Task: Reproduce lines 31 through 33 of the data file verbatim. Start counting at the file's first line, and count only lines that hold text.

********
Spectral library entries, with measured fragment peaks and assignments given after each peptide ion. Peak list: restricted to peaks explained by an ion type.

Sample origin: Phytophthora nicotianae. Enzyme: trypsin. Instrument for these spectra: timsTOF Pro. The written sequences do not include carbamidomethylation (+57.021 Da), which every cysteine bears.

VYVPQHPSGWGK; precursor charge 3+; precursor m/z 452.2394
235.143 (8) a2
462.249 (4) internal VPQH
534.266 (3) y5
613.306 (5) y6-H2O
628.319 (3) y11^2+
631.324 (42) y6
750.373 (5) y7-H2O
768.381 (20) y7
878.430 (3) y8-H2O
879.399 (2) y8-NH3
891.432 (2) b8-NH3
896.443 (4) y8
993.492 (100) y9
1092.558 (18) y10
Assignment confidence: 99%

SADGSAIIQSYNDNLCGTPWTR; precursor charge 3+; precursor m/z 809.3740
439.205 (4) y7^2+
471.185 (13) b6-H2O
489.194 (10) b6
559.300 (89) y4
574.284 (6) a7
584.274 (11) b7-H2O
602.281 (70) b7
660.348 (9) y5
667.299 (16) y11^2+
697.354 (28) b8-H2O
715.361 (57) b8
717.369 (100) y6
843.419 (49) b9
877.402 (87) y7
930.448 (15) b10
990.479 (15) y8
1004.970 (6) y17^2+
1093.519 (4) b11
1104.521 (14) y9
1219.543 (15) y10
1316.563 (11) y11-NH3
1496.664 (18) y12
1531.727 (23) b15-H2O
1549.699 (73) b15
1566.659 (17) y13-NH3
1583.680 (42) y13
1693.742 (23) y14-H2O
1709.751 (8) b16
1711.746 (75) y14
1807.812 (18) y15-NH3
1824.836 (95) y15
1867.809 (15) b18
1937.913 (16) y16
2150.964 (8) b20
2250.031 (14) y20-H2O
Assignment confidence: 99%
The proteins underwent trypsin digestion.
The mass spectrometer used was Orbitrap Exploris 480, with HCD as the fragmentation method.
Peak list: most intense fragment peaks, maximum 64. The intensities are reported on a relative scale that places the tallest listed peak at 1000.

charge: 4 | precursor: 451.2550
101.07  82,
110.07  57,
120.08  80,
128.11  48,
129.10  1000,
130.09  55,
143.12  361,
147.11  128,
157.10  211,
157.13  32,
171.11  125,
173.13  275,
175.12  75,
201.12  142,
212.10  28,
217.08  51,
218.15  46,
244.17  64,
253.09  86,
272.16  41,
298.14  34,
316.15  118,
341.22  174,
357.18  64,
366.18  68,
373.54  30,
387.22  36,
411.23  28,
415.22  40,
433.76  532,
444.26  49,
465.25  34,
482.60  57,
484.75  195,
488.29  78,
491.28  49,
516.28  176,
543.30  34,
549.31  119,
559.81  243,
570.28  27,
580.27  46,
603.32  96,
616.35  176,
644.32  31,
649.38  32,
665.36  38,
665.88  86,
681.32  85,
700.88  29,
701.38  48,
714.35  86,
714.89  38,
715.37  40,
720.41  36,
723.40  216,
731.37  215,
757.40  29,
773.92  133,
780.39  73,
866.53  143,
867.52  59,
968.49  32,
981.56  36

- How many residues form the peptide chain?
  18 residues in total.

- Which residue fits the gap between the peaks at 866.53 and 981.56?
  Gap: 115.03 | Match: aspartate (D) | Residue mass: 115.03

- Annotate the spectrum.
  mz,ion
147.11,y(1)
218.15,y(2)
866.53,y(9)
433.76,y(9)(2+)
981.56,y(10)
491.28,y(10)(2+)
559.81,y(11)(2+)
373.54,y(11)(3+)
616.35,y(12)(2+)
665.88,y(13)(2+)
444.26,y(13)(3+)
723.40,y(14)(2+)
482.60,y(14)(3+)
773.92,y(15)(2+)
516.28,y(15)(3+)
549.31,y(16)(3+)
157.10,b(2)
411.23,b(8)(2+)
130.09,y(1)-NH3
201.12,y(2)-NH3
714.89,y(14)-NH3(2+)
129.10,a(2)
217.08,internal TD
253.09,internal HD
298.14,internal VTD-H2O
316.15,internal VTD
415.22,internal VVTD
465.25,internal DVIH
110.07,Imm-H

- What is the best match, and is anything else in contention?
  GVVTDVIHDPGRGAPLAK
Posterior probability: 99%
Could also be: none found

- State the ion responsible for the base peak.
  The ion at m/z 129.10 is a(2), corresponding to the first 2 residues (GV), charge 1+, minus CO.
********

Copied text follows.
717.369 (100) y6
843.419 (49) b9
877.402 (87) y7